Developing oral language through dramatic play
There is so much to be learned through dramatic play, especially when it comes to vocabulary and oral language development.
We often hear it said that play is the work of childhood. This is so true! Children are constantly using language as they play. As a teacher and a parent, it’s my job to think of ways to turn play into language-rich activities. Here are a few of my favorite ways for drawing children into a playful language-rich fun.
Storytelling through acting
Kids are natural storytellers. As we grow, I think we forget how to tell a story, eventually leading to older children who are frozen with fear when faced with a blank page. Storytelling should be a fun, easy and natural process. As your child plays, point out that they are telling an interesting story. Talk about the sequence their story has taken. Point out the activity they did first, next and last. Use those words as you talk, pointing out that this sequence of events creates a baseline for their story.
Recording stories during dramatic play adds an entirely new, and very exciting, dimension to the dramatic play experience. With video capabilities right on our phones, it's quick and easy to take a video of your child acting out a story, and they are able to watch the finished product right away. Videos can be taken of a rehearsed “show” or simply as the story is unfolding.
Storytelling through puppets and stuffed animals
Three of my favorite ways to tell stories are: making up your own story, retelling a familiar story, and making an adaptation of a familiar story.
For some children, and most adults, making up your own story is the hardest of these three ways to tell a story. Ask your child who the characters are going to be, where the story will take place, and what the problem is going to be. This will help them get started. For stories that drag on and on and on, suggesting a sequence of events may be helpful. Ask your child what will happen first, next, then, and finally in their story. By having these conversations about the story, you are infusing critical reading language into your child’s vocabulary. It is also helping to create a format for story telling, for kids who don’t know where to begin. Creating your own stories is also a terrific avenue for acting our scenarios to encourage social and emotional development. This is a great time to act out “what-if” scenarios with your child. Help your child practice meeting new friends in their brand new kindergarten classroom through the eyes of their stuffed animal.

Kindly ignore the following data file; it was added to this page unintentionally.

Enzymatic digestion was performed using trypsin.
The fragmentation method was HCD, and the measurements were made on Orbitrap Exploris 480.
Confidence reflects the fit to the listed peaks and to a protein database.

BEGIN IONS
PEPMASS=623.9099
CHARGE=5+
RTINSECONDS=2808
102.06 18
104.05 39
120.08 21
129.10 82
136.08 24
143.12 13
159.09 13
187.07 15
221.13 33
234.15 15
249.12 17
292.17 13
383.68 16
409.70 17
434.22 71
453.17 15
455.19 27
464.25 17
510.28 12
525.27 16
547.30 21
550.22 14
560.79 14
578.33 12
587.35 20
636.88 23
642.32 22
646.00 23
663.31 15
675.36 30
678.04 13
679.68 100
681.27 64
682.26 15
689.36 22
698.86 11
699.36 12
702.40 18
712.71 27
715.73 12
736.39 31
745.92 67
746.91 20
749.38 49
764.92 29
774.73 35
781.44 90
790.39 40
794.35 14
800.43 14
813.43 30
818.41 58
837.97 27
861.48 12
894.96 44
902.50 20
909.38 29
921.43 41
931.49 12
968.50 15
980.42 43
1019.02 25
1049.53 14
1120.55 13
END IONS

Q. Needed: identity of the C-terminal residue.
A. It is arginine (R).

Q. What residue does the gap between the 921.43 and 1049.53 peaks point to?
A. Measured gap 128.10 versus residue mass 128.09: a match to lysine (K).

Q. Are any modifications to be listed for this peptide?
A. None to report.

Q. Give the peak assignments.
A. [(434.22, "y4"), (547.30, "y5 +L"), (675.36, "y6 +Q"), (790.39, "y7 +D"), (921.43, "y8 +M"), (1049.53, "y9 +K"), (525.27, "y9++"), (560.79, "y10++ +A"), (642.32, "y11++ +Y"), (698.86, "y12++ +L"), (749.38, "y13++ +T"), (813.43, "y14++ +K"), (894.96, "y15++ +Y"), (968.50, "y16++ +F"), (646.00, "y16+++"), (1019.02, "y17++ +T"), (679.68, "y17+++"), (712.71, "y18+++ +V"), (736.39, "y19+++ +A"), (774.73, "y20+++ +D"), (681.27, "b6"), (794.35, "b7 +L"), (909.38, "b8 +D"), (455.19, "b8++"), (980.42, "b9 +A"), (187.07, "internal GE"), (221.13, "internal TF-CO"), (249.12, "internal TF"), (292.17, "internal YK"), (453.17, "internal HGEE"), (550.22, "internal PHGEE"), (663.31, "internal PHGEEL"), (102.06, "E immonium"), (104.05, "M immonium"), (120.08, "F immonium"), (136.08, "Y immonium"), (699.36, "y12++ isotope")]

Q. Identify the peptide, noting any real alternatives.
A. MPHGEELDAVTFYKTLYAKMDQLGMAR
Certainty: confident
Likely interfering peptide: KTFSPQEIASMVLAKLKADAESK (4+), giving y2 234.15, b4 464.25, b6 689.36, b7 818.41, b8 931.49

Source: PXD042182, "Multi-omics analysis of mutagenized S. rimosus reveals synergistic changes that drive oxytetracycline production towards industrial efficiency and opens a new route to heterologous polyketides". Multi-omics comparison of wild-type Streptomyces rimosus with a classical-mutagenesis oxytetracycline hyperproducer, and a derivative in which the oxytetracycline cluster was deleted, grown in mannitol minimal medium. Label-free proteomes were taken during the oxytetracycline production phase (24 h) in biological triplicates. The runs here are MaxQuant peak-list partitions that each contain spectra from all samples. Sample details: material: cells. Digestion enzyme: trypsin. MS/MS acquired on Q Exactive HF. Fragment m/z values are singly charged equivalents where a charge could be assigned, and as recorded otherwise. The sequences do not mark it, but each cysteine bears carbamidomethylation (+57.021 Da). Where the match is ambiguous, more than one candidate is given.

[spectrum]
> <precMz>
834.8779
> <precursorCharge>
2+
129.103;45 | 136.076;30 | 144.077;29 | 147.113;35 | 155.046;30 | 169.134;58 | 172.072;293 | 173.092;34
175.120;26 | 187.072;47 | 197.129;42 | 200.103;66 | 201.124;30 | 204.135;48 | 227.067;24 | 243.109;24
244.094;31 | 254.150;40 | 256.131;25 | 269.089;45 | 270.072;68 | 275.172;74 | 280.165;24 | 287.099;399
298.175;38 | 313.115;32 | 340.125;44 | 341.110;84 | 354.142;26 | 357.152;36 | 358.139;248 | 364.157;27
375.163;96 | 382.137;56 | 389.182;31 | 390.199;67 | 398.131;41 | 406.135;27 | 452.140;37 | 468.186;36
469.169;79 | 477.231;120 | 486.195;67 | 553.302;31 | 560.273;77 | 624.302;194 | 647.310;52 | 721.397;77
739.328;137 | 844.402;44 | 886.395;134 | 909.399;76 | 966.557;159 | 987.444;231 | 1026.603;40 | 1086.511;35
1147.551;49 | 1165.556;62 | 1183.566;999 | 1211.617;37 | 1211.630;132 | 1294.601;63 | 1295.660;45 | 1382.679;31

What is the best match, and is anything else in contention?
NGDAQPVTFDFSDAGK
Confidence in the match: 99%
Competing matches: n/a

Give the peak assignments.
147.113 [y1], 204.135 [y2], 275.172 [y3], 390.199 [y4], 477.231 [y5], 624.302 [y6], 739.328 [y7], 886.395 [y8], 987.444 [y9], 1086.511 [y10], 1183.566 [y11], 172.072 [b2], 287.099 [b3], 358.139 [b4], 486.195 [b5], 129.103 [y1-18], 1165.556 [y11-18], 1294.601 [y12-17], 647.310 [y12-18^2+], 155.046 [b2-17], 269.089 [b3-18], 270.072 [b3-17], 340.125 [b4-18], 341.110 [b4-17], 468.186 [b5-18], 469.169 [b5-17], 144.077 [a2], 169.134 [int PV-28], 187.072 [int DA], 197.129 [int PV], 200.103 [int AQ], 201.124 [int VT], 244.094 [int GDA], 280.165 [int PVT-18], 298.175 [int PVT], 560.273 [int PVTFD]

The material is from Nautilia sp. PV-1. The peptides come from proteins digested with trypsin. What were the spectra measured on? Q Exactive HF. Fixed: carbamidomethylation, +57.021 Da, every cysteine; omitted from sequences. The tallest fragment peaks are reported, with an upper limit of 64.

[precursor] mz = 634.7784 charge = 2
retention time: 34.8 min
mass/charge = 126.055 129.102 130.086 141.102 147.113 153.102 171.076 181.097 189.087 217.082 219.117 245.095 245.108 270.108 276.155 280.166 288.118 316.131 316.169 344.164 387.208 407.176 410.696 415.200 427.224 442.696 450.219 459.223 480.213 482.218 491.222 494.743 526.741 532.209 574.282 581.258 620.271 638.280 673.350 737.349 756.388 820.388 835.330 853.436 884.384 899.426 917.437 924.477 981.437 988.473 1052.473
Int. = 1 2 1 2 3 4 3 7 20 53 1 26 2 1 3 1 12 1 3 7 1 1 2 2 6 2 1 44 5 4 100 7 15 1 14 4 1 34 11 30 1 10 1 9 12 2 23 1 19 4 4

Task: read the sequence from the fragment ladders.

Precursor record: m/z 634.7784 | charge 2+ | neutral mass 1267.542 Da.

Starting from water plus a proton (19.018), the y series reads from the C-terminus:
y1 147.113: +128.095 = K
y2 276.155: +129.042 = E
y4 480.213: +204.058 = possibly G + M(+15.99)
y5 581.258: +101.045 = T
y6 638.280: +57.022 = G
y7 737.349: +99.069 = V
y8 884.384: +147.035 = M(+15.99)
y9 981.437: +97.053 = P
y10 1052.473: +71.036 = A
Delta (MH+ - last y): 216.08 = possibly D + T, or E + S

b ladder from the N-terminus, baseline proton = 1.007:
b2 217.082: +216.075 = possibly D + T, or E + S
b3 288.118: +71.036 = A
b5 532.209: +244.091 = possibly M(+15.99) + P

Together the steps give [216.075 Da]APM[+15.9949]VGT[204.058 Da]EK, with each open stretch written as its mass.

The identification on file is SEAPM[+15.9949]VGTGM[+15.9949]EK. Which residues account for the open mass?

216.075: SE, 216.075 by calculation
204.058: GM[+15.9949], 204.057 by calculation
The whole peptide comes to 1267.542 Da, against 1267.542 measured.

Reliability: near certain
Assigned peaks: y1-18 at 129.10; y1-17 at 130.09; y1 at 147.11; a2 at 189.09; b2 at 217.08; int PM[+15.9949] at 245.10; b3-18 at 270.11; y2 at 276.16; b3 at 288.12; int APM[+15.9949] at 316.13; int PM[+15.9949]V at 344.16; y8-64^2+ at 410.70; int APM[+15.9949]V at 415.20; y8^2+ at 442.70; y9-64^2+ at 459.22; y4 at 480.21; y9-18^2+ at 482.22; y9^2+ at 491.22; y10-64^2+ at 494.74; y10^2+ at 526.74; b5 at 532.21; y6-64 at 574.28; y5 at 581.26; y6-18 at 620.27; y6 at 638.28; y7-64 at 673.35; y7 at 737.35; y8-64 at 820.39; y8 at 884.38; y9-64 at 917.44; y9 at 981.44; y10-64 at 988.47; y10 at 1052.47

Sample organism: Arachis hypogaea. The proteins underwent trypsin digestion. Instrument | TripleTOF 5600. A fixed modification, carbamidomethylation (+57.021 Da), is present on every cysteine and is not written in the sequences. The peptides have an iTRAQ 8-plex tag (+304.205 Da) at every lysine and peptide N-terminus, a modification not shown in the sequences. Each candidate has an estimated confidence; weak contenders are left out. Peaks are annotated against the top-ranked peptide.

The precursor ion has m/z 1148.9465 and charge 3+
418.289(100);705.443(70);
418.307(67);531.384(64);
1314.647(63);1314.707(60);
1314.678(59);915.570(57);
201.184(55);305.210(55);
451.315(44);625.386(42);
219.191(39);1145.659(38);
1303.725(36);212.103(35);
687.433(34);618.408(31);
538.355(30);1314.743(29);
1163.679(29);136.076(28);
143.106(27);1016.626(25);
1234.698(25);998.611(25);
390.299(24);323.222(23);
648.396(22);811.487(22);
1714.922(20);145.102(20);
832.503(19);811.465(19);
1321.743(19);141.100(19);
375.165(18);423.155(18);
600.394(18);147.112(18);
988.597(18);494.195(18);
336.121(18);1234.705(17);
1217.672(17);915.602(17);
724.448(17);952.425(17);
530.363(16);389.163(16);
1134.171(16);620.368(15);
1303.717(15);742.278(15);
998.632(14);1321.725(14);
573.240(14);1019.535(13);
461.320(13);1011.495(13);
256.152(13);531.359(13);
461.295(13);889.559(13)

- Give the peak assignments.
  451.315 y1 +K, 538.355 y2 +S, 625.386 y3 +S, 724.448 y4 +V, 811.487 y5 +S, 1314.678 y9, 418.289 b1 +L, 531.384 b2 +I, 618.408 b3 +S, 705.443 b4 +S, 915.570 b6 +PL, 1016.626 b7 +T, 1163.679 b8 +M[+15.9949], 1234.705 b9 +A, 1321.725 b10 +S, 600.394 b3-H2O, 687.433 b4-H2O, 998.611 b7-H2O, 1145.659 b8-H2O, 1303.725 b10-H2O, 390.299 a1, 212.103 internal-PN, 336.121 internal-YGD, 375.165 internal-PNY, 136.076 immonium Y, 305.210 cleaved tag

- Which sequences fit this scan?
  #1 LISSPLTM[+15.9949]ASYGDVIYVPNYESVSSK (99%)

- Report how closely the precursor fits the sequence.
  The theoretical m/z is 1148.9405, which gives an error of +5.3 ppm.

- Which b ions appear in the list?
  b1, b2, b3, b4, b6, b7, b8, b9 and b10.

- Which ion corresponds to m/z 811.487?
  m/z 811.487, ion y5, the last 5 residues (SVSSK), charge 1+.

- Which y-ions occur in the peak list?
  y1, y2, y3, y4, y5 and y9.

Retelling familiar stories is a great way to get favorite books involved. Choose stuffed animals to represent the different characters and have your child start playing the different parts. This type of work creates an opportunity for dialog between characters, requires a child to think about the way a character is feeling, change their language and speaking voice to fit the character’s personality, and repeat story language embedded into the book. That’s hard work!
Adapting familiar stories is one of my favorite activities in the kindergarten classroom. We love retelling stories that we’ve heard, but I don’t always have the perfect stuffed animals or puppets that exactly match the story. In situations like this, we need to be flexible and make adaptations. In my classroom, we changed The Three Billy Goats Gruff into Two Billy Goats and Their Brother The Sheep. We only had two goat puppets, but adding a sheep to the mix created a whole new dimension, where the kids needed to address what happened to the third billy goat and how they adopted a sheep into their family. Our adaptation of a familiar story provided the backdrop for some wonderful literacy learning.
Making storytelling, through dramatic play, a part of everyday life doesn’t have to be hard. Think about the activities you and your child enjoy, as well as those activities you wish you could enjoy (like camping) but don’t always make the time for. These can be great springboards for dramatic play. Here are a few more ideas for dramatic play themes that your child might enjoy: restaurant, zoo, theater, vet’s office, post office, farmer’s market, or beach. The possibilities for dramatic play are endless.